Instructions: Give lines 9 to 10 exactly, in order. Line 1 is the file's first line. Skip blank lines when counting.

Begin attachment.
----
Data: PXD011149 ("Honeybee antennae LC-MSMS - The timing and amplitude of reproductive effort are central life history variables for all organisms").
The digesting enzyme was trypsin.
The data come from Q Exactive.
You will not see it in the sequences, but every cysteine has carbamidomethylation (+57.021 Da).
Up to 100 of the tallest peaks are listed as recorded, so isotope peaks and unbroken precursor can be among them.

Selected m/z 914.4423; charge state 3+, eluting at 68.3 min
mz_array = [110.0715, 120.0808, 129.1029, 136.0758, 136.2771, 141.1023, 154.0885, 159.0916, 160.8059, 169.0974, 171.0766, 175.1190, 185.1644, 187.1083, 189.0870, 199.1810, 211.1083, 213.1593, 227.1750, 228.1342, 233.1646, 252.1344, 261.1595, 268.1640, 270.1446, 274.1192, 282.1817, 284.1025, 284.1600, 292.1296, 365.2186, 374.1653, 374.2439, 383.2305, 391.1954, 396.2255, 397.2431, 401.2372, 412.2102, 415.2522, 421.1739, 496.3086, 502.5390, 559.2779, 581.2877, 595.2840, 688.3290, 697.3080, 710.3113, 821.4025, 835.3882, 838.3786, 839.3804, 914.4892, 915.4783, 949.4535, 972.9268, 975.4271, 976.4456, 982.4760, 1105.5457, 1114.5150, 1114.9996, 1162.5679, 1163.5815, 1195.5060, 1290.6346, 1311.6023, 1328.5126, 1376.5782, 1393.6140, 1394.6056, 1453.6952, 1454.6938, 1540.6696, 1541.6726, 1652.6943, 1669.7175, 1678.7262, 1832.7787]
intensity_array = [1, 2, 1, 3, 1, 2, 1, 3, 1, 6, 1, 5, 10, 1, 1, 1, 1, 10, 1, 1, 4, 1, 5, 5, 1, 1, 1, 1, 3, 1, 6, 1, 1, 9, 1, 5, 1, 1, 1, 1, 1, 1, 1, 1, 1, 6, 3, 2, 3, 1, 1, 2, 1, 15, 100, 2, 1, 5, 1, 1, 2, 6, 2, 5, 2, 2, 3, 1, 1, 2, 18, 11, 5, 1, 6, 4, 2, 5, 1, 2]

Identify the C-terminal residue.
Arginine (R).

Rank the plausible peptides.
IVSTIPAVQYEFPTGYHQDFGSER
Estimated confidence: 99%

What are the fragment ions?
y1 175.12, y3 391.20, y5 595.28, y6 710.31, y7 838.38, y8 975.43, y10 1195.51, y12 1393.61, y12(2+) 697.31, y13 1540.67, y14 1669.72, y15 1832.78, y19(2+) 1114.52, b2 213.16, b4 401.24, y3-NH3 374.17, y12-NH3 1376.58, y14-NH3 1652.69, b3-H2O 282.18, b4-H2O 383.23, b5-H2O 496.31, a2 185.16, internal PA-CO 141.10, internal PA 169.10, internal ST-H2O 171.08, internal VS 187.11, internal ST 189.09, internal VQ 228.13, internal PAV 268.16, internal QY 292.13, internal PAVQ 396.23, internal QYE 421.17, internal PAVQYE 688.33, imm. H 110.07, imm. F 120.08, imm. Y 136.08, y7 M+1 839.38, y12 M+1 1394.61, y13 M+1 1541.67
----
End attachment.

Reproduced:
Identify the C-terminal residue.
Arginine (R).